Thursday, August 4, 2005

FCC Eliminates Mandated Line Sharing for DSL

The FCC voted 4-to-0 to eliminated the line sharing requirements on facilities-based wireline broadband Internet access service providers. The decision puts DSL operators on regulatory par with cable operators, who are not required to share their cable modem facilities with independent ISPs following the recent Supreme Court ruling in the Brand X case.

Specifically, the FCC determined that wireline broadband Internet access services are defined as information services functionally integrated with a telecommunications component. In the past, the FCC required facilities-based providers to offer that wireline broadband transmission component separately from their Internet service as a stand-alone service on a common-carrier basis, and thus classified that component as a telecommunications service. With the new ruling, the FCC has eliminated this transmission component sharing requirement, finding it caused vendors to delay development and deployment of broadband services to consumers. To ensure a smooth transition, the Order requires that facilities-based wireline broadband Internet access service providers continue to provide existing wireline broadband Internet access transmission offerings, on a grandfathered basis, to unaffiliated ISPs for one year.

The Order also requires facilities-based providers to contribute to existing universal service mechanisms based on their current levels of reported revenues for the DSL transmission for a 270-day period after the effective date of the Order or until the Commission adopts new contribution rules, whichever occurs earlier. If the Commission is unable to complete new contribution rules within the 270-day period, the Commission will take whatever action is necessary to preserve existing funding levels, including extending the 270-day period or expanding the contribution base.

The Order also allows wireline providers the flexibility to offer the transmission component of the wireline broadband Internet access service to affiliated or unaffiliated ISPs on a common-carrier basis, a non-common carrier basis, or some combination of both. Some rural incumbent local exchange carriers, or LECs, have indicated their members may choose to offer broadband Internet access transmission on a common carrier basis.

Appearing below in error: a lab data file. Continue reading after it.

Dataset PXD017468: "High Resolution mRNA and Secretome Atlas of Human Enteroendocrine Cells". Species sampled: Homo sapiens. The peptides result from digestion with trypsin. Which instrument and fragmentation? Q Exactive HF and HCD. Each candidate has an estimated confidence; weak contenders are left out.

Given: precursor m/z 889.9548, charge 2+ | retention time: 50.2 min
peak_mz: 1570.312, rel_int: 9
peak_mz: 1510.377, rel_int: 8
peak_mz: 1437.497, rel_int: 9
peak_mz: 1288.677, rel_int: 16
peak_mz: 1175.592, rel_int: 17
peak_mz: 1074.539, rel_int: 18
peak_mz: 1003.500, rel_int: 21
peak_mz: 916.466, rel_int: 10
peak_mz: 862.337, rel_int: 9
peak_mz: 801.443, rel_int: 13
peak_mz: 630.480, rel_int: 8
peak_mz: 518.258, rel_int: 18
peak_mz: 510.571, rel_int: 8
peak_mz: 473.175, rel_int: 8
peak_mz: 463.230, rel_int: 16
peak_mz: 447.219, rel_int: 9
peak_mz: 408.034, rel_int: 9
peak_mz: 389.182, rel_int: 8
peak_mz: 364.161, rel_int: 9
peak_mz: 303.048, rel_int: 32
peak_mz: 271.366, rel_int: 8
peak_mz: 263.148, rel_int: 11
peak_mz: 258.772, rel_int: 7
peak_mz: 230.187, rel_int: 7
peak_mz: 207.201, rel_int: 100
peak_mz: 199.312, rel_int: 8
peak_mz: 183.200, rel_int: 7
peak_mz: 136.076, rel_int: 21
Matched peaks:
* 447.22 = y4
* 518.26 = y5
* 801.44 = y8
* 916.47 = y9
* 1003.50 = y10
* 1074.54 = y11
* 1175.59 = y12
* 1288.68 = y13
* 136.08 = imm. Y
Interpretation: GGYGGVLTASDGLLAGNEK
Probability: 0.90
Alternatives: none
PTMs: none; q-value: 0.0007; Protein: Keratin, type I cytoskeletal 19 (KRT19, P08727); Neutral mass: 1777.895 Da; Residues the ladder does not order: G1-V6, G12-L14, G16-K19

FCC Chairman Kevin Martin said "the Order that we adopt today is a momentous one. It ends the regulatory inequities that currently exist between cable and telephone companies in their provision of broadband Internet services. As I have said on numerous occasions, leveling the playing field between these providers has been one of my highest priorities. With this Order, wireline broadband Internet access providers, like cable modem service providers, will be considered information service providers and will no longer be compelled by regulation to unbundle and separately tariff the underlying transmission component of their Internet access service."

FCC Imposes CALEA on VoIP Providers Offering PSTN Interconnection

Responding to a petition from the Department of Justice, the Federal Bureau of Investigation (FBI) , and the Drug Enforcement Agency (DEA), the FCC ruled that certain types of VoIP services must accommodate law enforcement wiretaps. The action was described as "the first critical step to apply CALEA obligations to new technologies and services that are increasingly used as a substitute for conventional services."

The FCC reasoned that VoIP services which essentially replace conventional telecommunications services are subject to the Communications Assistance for Law Enforcement Act (CALEA), which gives law enforcement agencies the authority to conduct court-ordered wiretaps.

The Order is limited to facilities-based broadband Internet access service providers and VoIP providers that offer services permitting users to receive calls from, and place calls to, the public switched telephone network. These VoIP providers are called interconnected VoIP providers.